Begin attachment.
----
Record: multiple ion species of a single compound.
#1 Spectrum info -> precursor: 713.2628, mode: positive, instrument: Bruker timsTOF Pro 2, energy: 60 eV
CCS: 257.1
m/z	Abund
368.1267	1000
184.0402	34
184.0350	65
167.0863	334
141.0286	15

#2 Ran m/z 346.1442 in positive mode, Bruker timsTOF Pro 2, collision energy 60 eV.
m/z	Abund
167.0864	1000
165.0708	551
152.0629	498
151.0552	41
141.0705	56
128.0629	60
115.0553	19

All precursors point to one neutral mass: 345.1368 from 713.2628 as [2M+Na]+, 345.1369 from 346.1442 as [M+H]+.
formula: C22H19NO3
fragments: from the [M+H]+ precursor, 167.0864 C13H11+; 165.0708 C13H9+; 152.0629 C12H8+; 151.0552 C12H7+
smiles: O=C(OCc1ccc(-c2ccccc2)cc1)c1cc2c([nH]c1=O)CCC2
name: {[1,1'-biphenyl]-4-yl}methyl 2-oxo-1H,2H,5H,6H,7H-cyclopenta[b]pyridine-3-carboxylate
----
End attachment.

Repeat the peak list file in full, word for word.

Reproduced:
Record: multiple ion species of a single compound.
#1 Spectrum info -> precursor: 713.2628, mode: positive, instrument: Bruker timsTOF Pro 2, energy: 60 eV
CCS: 257.1
m/z	Abund
368.1267	1000
184.0402	34
184.0350	65
167.0863	334
141.0286	15

#2 Ran m/z 346.1442 in positive mode, Bruker timsTOF Pro 2, collision energy 60 eV.
m/z	Abund
167.0864	1000
165.0708	551
152.0629	498
151.0552	41
141.0705	56
128.0629	60
115.0553	19

All precursors point to one neutral mass: 345.1368 from 713.2628 as [2M+Na]+, 345.1369 from 346.1442 as [M+H]+.
formula: C22H19NO3
fragments: from the [M+H]+ precursor, 167.0864 C13H11+; 165.0708 C13H9+; 152.0629 C12H8+; 151.0552 C12H7+
smiles: O=C(OCc1ccc(-c2ccccc2)cc1)c1cc2c([nH]c1=O)CCC2
name: {[1,1'-biphenyl]-4-yl}methyl 2-oxo-1H,2H,5H,6H,7H-cyclopenta[b]pyridine-3-carboxylate